Cleanliness through bankruptcy and tethers

Ryan James Spencer

Cleaning makes my mind nimble. Untethered by the visual distractions of my environment, I am free to focus on the tasks that I set out to accomplish. Cleanliness is easier to acheive if you've identified a safe way to give up on the mess.

One way I clean digital clutter is to concoct lists, but then my time is sunk in curating lists. This is no good; I want to spend my time savoring the things I love, not acting as a digital packrat. "Getting things done" was popular because it provided a system centered around psychological safety. In practice, the attention to queues taxes the attention on task, and we wind up in the same place. This doesn't mean that psychological safety is the problem, but it does indicate that that the "getting things done" process doesn't accomplish that aim. I prefer no frills processes that I can trivially remember and rally around the notion of checkpointing. Checkpointing serves the basis for incremental progress. The point of checkpointing is to record details that we want to keep, but it also serves as a threshold for rejecting additional weight, as well. In this way, checkpointing is about regular cleanliness, through determining the 1% or less you want to keep, and declaring bankruptcy on the rest. Blow away tabs, bulk quit programs, throw it all in the bin; minimalism calls for a touch of sophisticated savagery.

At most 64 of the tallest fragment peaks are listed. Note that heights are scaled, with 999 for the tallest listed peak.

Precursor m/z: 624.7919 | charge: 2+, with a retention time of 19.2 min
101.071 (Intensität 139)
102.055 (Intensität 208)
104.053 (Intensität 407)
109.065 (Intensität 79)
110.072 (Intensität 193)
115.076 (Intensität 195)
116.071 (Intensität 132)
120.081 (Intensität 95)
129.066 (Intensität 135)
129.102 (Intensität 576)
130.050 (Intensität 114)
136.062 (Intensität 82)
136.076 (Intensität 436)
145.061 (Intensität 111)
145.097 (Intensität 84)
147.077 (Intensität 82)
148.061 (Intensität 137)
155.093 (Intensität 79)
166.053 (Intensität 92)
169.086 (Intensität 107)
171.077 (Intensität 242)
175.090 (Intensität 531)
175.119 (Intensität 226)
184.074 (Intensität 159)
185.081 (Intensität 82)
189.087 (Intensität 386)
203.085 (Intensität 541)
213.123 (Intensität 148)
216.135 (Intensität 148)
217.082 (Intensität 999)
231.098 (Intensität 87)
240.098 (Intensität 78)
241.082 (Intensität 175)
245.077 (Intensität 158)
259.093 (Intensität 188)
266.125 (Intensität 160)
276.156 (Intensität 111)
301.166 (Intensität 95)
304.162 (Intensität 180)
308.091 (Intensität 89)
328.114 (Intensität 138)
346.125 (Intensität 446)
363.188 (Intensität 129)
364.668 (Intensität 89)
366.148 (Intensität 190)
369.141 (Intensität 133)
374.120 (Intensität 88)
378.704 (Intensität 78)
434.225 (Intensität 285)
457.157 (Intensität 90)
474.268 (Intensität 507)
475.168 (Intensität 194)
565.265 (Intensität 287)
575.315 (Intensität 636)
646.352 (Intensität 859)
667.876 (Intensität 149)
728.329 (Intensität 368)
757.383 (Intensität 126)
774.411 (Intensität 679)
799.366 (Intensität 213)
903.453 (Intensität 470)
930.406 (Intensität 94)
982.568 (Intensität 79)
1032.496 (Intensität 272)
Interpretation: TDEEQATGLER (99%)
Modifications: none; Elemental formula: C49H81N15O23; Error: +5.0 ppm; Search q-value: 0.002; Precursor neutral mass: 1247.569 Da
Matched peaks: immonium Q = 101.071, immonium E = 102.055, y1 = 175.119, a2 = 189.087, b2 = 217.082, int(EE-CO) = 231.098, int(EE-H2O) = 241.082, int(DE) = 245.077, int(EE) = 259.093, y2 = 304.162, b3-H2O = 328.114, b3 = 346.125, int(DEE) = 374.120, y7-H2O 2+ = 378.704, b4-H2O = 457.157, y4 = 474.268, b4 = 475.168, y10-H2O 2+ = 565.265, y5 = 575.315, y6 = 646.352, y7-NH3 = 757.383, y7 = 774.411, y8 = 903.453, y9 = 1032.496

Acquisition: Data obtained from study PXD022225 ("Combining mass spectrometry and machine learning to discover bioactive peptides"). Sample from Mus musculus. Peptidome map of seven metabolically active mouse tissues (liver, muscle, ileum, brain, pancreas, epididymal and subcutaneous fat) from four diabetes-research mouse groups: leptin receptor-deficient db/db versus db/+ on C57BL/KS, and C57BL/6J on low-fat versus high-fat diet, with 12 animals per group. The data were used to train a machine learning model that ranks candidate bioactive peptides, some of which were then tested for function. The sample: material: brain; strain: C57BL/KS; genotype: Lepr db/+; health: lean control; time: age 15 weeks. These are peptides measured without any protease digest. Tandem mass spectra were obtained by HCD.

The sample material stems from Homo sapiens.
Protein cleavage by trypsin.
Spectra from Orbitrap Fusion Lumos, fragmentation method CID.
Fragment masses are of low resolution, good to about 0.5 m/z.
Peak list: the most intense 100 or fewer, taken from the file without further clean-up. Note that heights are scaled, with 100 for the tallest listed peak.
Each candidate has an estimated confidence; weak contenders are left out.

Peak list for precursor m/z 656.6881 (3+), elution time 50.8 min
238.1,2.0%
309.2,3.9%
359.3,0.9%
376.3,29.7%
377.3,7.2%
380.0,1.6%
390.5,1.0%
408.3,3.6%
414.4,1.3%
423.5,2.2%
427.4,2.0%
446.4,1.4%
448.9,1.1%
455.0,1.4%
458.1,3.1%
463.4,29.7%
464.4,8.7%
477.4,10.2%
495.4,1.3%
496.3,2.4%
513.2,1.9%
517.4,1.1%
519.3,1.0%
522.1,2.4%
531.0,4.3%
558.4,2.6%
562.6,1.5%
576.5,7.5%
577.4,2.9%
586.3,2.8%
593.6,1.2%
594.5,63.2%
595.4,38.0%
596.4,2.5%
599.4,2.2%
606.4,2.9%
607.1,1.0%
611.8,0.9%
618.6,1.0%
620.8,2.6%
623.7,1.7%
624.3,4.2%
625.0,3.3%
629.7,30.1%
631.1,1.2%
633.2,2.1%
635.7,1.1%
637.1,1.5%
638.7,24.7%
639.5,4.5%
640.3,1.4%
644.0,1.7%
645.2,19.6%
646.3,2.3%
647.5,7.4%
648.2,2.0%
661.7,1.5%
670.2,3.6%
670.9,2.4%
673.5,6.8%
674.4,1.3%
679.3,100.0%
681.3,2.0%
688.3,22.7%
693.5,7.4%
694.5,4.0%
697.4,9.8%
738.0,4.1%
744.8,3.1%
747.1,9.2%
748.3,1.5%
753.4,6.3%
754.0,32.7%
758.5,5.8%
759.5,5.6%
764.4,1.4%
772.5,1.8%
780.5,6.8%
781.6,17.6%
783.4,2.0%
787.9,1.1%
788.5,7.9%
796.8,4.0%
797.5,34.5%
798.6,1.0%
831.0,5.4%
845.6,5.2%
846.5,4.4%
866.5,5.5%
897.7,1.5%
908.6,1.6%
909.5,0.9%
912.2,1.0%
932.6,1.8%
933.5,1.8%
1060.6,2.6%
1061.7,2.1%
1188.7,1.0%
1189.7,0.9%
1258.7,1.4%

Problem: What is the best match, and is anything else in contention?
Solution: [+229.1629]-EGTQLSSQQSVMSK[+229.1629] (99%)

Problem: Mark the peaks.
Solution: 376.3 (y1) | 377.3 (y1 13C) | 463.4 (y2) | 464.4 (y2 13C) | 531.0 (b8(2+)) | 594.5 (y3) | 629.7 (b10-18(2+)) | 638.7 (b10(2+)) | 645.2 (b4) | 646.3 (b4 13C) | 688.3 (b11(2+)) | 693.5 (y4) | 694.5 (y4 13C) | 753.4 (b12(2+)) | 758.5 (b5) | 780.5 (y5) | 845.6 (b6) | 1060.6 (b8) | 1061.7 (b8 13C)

Another example of employing psychological safety in this way comes in the form of reading. I will try to start books by reading cover to cover, but I may get bored, or the outcomes I set out to acheive for this reading experience aren't materialising. As such, I have to accept that I am going to possibly be left to sludging through this, but I don't have to; instead, I can explore ahead, seeking out if things improve, gleaning any extra details before I give up, but something in me wants to stay, wants to take the scenic route. At this stage leave a marker, usually a post-it note, after which I move forward and employ all the common tricks: I skim, I read first and random sentences seeing if anything leads me in, I try to discover anything that "catches" my attention like a fish in an exciting way. Effectively, I turn the knob on my pace up, inceasing it unless something slows me down. I call this process "the towline" or "tether".

I look back on some of these experiences and realise that if I had not done this, I would have spent an entire week, month, or year on the book in question. My focus is on outcomes from what I'm reading, not on the number of books I'm reading. As a community of readers, we need to dispel this myth that books can't be read in odd ways: reverse, randomly, evenly spaced. There are other tricks to build psychological safety, but the principle is the same in each; establish the courage to throw it all away by giving yourself enough that you can keep to make it feel like you aren't losing everything.